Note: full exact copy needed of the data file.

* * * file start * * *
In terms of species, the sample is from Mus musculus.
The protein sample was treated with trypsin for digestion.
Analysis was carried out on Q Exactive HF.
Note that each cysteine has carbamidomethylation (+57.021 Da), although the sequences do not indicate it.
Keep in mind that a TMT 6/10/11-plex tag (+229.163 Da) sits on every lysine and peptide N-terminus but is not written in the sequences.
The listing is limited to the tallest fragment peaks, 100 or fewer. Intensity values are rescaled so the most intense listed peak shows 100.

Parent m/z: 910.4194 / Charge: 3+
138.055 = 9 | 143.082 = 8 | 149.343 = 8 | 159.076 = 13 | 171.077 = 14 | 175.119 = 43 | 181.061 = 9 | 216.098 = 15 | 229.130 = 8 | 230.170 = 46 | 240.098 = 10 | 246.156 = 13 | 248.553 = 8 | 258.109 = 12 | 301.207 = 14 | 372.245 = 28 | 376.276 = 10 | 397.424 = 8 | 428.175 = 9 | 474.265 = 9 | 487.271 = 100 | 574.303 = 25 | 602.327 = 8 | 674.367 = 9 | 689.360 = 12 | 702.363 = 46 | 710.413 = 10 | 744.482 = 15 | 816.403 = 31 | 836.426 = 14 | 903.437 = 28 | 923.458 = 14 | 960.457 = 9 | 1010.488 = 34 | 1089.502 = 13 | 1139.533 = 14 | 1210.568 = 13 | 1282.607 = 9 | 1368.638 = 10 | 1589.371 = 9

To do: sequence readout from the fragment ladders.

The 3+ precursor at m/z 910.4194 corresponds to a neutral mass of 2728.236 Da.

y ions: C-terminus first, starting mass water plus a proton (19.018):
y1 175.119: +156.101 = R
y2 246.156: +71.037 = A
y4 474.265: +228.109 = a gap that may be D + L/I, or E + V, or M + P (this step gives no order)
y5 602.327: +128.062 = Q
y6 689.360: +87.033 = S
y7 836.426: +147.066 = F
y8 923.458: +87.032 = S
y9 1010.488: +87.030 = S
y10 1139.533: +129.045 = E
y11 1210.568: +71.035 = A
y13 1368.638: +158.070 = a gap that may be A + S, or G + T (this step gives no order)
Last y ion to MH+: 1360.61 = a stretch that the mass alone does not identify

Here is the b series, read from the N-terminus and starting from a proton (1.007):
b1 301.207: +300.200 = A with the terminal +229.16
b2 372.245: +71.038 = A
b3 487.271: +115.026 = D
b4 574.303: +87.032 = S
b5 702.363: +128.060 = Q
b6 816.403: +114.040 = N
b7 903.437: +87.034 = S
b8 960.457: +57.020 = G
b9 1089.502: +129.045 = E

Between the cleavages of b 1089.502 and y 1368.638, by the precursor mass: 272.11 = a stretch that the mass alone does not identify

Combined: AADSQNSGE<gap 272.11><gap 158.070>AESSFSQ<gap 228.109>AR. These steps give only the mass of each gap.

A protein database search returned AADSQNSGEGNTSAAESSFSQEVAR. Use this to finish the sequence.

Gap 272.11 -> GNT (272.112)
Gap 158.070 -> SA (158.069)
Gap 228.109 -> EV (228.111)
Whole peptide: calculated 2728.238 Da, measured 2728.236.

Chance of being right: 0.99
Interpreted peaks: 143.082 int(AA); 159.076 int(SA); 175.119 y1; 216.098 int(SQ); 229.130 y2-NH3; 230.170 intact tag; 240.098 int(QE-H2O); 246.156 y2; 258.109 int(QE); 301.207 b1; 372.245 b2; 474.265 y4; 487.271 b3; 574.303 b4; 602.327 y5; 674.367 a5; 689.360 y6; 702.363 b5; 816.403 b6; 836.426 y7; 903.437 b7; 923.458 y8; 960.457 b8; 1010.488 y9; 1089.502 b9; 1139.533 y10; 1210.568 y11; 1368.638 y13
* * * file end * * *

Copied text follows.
In terms of species, the sample is from Mus musculus.
The protein sample was treated with trypsin for digestion.
Analysis was carried out on Q Exactive HF.
Note that each cysteine has carbamidomethylation (+57.021 Da), although the sequences do not indicate it.
Keep in mind that a TMT 6/10/11-plex tag (+229.163 Da) sits on every lysine and peptide N-terminus but is not written in the sequences.
The listing is limited to the tallest fragment peaks, 100 or fewer. Intensity values are rescaled so the most intense listed peak shows 100.

Parent m/z: 910.4194 / Charge: 3+
138.055 = 9 | 143.082 = 8 | 149.343 = 8 | 159.076 = 13 | 171.077 = 14 | 175.119 = 43 | 181.061 = 9 | 216.098 = 15 | 229.130 = 8 | 230.170 = 46 | 240.098 = 10 | 246.156 = 13 | 248.553 = 8 | 258.109 = 12 | 301.207 = 14 | 372.245 = 28 | 376.276 = 10 | 397.424 = 8 | 428.175 = 9 | 474.265 = 9 | 487.271 = 100 | 574.303 = 25 | 602.327 = 8 | 674.367 = 9 | 689.360 = 12 | 702.363 = 46 | 710.413 = 10 | 744.482 = 15 | 816.403 = 31 | 836.426 = 14 | 903.437 = 28 | 923.458 = 14 | 960.457 = 9 | 1010.488 = 34 | 1089.502 = 13 | 1139.533 = 14 | 1210.568 = 13 | 1282.607 = 9 | 1368.638 = 10 | 1589.371 = 9

To do: sequence readout from the fragment ladders.

The 3+ precursor at m/z 910.4194 corresponds to a neutral mass of 2728.236 Da.

y ions: C-terminus first, starting mass water plus a proton (19.018):
y1 175.119: +156.101 = R
y2 246.156: +71.037 = A
y4 474.265: +228.109 = a gap that may be D + L/I, or E + V, or M + P (this step gives no order)
y5 602.327: +128.062 = Q
y6 689.360: +87.033 = S
y7 836.426: +147.066 = F
y8 923.458: +87.032 = S
y9 1010.488: +87.030 = S
y10 1139.533: +129.045 = E
y11 1210.568: +71.035 = A
y13 1368.638: +158.070 = a gap that may be A + S, or G + T (this step gives no order)
Last y ion to MH+: 1360.61 = a stretch that the mass alone does not identify

Here is the b series, read from the N-terminus and starting from a proton (1.007):
b1 301.207: +300.200 = A with the terminal +229.16
b2 372.245: +71.038 = A
b3 487.271: +115.026 = D
b4 574.303: +87.032 = S
b5 702.363: +128.060 = Q
b6 816.403: +114.040 = N
b7 903.437: +87.034 = S
b8 960.457: +57.020 = G
b9 1089.502: +129.045 = E

Between the cleavages of b 1089.502 and y 1368.638, by the precursor mass: 272.11 = a stretch that the mass alone does not identify

Combined: AADSQNSGE<gap 272.11><gap 158.070>AESSFSQ<gap 228.109>AR. These steps give only the mass of each gap.

A protein database search returned AADSQNSGEGNTSAAESSFSQEVAR. Use this to finish the sequence.

Gap 272.11 -> GNT (272.112)
Gap 158.070 -> SA (158.069)
Gap 228.109 -> EV (228.111)
Whole peptide: calculated 2728.238 Da, measured 2728.236.

Chance of being right: 0.99
Interpreted peaks: 143.082 int(AA); 159.076 int(SA); 175.119 y1; 216.098 int(SQ); 229.130 y2-NH3; 230.170 intact tag; 240.098 int(QE-H2O); 246.156 y2; 258.109 int(QE); 301.207 b1; 372.245 b2; 474.265 y4; 487.271 b3; 574.303 b4; 602.327 y5; 674.367 a5; 689.360 y6; 702.363 b5; 816.403 b6; 836.426 y7; 903.437 b7; 923.458 y8; 960.457 b8; 1010.488 y9; 1089.502 b9; 1139.533 y10; 1210.568 y11; 1368.638 y13